The side-effects that limited the use of ketamine as an anaesthetic make the substance appealing to recreational drug users. Ketamine is considered a dissociative anaesthetic, which alters sensory perceptions. Ketamine intoxication may involve vivid dreams, ‘out-of-body’ experiences, and emotions of euphoria or fear. Ketamine is frequently abused with other illicit drugs, such as amphetamines, 3,4-methylenedioxymethamphetamine, and cocaine. Non-medical uses of ketamine became increasingly popular in the 1990s at dance clubs, which prompted the placement of Ketamine liquid supplier as a Schedule III non-narcotic drug on the US Controlled Substance list in 1999. Schedule III drugs are described as ‘hav[ing] a potential for abuse … and abuse may lead to moderate or low physical dependence or high psychological dependence’.14 Other Schedule III non-narcotic drugs include anabolic steroids and appetite suppressants.
Ketamine has long had a place in the management of acute pain via intraoperative low-dose infusion, especially in opioid-tolerant patients, and has likewise been used after surgery with minimal psychomimetic effects.1 With a growing number of patients diagnosed with chronic pain and only 30–40% of patients achieving adequate to good pain relief, anaesthetists and pain specialists have now looked to ketamine to treat chronic pain syndromes.2 Activation of N-methyl-D-aspartate (NMDA) receptors plays a role in central sensitization, wind-up phenomenon, and opioid tolerance. The NMDA receptor is an excitatory glutamate receptor present at spinal and supraspinal sites. In chronic pain states, chronic nociceptive stimulation causes activation and upregulation of NMDA receptors, resulting in amplified pain signalling to the brain. There is now evidence that NMDA antagonists, such as ketamine, reduce the excessive signalling of nociceptive input to the brain. In chronic non-cancer pain, ketamine has been shown to alleviate neuropathic pain in a number of conditions, including chemotherapy-induced neuropathy, chronic neuropathic pain, complex regional pain syndrome, fibromyalgia, painful limb ischaemia, and traumatic peripheral nerve injury. A ketamine infusion was shown to be effective in a randomized trial of 60 patients with complex regional pain syndrome type I in providing pain relief with analgesia outlasting the treatment period by 50 days.3 In cancer pain, however, a review of the literature found only two studies of sufficient quality, with most of the support for its efficacy coming from case reports or uncontrolled studies in patients with refractory neuropathic pain.4 At this time, there is insufficient evidence to assess the benefits of ketamine as an adjuvant to opioids for the relief of cancer pain. There is some evidence that short-term ‘burst’ treatment with ketamine may have relatively long-term benefit in both cancer and non-cancer pain.4 For example, in patients taking large amounts of opioids for ischaemic limb pain, intercurrent ketamine infusions lead to reduced requirements for opioids in the week after. In cancer patients, ketamine infusions have reduced requirements for opioids by 70%. Further investigations are needed to determine the precise role of ketamine in the management of chronic pain, especially for cancer pain.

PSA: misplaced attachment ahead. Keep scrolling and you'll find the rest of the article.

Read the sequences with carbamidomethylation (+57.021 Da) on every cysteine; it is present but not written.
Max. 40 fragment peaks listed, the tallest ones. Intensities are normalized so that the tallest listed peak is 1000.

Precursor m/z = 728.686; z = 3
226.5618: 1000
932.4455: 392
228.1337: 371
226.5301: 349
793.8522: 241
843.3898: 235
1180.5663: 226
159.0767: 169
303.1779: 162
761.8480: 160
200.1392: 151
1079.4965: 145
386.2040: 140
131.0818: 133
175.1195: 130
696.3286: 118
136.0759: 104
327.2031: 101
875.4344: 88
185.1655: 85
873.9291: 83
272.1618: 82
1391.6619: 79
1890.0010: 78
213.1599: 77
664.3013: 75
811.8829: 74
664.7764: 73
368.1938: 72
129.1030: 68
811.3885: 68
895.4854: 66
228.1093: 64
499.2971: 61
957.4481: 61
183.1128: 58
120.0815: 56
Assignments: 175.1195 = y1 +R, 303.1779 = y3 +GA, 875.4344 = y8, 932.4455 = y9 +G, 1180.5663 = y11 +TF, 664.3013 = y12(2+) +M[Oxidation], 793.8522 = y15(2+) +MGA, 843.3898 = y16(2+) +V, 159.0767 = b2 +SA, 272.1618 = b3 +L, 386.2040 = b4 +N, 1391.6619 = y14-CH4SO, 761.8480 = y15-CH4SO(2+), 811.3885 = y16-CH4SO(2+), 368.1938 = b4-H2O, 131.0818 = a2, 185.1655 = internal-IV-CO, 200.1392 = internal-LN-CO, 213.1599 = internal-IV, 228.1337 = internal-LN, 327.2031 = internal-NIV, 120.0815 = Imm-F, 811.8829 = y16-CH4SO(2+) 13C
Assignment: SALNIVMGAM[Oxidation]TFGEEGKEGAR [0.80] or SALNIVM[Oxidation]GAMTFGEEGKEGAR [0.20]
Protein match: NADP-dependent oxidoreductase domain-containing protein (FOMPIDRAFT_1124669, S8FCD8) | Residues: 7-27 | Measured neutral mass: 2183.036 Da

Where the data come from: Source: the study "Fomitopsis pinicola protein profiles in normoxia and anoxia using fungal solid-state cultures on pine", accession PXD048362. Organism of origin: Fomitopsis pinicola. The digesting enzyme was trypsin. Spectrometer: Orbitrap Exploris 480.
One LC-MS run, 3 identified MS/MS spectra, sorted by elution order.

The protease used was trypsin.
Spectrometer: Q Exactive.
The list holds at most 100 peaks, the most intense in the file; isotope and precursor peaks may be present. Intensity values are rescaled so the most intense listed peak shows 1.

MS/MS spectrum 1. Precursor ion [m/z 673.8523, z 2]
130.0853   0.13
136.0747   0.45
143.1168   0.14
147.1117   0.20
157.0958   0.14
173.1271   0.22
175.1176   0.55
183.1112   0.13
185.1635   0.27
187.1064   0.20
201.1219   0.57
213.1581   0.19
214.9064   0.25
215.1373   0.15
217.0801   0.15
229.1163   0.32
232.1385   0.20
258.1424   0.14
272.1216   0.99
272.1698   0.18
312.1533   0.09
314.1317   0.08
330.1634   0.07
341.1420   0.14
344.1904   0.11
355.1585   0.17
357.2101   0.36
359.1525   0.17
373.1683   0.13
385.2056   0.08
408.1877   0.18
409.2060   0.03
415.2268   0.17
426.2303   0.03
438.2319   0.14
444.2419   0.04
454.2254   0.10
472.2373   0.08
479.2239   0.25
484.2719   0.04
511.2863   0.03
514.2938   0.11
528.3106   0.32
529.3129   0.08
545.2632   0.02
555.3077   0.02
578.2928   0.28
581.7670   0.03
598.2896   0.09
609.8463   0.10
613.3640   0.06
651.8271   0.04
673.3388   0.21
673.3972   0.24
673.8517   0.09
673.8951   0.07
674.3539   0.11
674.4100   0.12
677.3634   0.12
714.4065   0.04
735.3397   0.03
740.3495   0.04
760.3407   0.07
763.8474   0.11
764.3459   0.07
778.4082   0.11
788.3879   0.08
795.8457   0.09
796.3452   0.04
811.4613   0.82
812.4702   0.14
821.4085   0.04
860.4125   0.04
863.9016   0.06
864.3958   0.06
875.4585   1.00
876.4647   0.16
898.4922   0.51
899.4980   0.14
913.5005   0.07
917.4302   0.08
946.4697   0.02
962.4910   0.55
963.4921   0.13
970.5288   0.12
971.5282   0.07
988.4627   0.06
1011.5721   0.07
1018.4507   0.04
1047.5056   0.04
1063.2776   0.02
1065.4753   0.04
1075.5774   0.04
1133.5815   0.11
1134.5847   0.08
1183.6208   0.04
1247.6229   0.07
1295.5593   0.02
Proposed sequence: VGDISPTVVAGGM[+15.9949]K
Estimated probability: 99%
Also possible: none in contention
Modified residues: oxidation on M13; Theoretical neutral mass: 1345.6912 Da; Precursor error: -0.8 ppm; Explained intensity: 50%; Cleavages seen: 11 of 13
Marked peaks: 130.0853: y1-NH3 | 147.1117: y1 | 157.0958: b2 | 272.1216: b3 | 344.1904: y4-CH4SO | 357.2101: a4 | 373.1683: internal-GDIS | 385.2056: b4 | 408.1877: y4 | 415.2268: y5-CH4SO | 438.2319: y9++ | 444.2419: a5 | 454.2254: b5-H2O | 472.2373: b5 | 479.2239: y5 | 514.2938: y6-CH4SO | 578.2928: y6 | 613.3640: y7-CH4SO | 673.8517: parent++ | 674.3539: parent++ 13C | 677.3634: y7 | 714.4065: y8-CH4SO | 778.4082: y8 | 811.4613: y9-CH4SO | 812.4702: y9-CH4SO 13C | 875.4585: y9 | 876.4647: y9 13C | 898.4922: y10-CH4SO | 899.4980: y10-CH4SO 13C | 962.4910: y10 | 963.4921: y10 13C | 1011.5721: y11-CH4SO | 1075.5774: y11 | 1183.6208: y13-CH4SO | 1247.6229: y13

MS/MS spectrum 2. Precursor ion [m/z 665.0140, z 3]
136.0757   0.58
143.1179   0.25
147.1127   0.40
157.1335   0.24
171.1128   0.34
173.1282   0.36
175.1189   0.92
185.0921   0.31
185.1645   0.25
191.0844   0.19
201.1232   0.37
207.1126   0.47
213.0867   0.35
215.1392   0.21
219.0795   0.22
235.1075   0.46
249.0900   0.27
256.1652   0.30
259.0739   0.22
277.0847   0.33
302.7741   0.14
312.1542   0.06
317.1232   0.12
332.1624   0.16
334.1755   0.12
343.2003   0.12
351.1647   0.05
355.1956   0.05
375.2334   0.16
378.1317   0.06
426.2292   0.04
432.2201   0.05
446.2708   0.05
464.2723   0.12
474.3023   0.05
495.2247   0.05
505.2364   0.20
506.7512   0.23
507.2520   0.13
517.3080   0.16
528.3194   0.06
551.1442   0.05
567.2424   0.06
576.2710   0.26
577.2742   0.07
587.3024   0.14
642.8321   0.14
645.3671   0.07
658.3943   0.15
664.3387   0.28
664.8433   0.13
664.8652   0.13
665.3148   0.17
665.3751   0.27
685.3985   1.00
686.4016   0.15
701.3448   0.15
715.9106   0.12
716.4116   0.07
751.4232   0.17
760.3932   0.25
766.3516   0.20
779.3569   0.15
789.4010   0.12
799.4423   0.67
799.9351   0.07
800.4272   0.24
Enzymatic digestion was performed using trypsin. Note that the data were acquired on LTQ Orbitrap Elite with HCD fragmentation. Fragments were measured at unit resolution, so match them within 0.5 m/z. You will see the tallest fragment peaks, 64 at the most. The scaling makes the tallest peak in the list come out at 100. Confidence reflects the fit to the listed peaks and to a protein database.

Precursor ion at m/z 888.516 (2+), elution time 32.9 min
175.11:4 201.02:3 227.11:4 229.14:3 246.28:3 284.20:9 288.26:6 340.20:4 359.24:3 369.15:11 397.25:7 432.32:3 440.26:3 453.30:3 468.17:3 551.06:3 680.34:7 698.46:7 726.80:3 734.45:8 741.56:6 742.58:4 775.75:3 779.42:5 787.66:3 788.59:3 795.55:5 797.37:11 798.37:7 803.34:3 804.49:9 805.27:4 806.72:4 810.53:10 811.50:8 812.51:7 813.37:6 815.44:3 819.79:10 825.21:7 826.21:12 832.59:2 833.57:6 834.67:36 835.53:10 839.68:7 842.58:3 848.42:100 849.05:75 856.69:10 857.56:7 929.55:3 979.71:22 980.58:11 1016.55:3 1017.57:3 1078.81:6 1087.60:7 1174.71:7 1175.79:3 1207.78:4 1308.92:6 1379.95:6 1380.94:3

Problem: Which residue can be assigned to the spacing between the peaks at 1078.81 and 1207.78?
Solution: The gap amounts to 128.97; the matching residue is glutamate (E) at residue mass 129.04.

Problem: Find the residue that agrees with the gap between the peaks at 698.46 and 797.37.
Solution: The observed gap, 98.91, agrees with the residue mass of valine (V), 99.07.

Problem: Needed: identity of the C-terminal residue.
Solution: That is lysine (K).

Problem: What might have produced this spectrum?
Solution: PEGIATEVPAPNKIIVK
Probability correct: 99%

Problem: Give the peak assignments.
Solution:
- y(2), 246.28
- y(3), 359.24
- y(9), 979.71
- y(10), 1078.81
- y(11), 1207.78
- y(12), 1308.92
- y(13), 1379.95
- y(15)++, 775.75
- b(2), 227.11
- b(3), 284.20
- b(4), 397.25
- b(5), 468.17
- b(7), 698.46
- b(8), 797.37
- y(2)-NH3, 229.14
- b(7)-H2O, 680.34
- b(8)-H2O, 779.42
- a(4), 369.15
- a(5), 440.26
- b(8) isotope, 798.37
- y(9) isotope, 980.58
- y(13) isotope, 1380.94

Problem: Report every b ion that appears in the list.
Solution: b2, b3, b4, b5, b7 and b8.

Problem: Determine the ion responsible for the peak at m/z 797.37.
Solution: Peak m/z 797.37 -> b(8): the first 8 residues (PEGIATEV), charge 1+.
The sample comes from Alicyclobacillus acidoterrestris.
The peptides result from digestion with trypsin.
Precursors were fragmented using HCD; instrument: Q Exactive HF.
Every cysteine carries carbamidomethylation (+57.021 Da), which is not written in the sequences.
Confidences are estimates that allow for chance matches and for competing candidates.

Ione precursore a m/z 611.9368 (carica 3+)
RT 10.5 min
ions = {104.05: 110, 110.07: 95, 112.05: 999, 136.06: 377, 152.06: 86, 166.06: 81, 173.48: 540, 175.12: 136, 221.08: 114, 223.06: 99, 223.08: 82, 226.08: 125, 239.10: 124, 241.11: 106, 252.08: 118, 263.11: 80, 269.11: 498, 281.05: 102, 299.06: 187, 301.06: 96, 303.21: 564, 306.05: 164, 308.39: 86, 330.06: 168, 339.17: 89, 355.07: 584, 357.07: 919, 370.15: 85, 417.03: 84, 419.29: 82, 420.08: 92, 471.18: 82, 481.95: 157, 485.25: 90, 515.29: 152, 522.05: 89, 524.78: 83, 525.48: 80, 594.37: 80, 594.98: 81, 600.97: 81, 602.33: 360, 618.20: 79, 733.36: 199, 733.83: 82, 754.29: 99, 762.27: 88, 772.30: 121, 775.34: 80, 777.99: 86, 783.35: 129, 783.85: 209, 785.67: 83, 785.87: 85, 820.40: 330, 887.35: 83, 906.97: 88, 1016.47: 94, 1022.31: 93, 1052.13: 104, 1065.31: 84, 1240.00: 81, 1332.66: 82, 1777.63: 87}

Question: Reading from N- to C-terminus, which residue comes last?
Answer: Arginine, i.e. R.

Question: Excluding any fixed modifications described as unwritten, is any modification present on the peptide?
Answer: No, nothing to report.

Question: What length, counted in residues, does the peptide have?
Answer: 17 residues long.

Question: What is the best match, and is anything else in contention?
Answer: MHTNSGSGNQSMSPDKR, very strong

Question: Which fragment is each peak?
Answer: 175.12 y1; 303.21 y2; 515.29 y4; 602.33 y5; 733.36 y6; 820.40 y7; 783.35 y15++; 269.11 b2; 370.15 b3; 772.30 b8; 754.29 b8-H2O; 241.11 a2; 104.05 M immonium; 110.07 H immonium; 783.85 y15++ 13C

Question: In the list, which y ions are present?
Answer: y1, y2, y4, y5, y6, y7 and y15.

Ketamine was first synthesized in 1962, patented in Belgium in 1963, and approved for human use by the US Food and Drug Administration in 1970. Unlike inhalation anaesthetics, ketamine provides analgesia, preserves airway reflexes, offers haemodynamic stability, and maintains respiratory drive, which gives ketamine an excellent safety profile. It is therefore a favoured choice for trauma triage, use in man-made and natural disasters, and for many other patients with compromised haemodynamic stability. However, side-effects, such as agitation, hallucinations, and panic attacks, have limited its clinical use as an anaesthetic in affluent countries. Lately, ketamine has found new uses in clinical medicine in addition to renewed threats to its availability.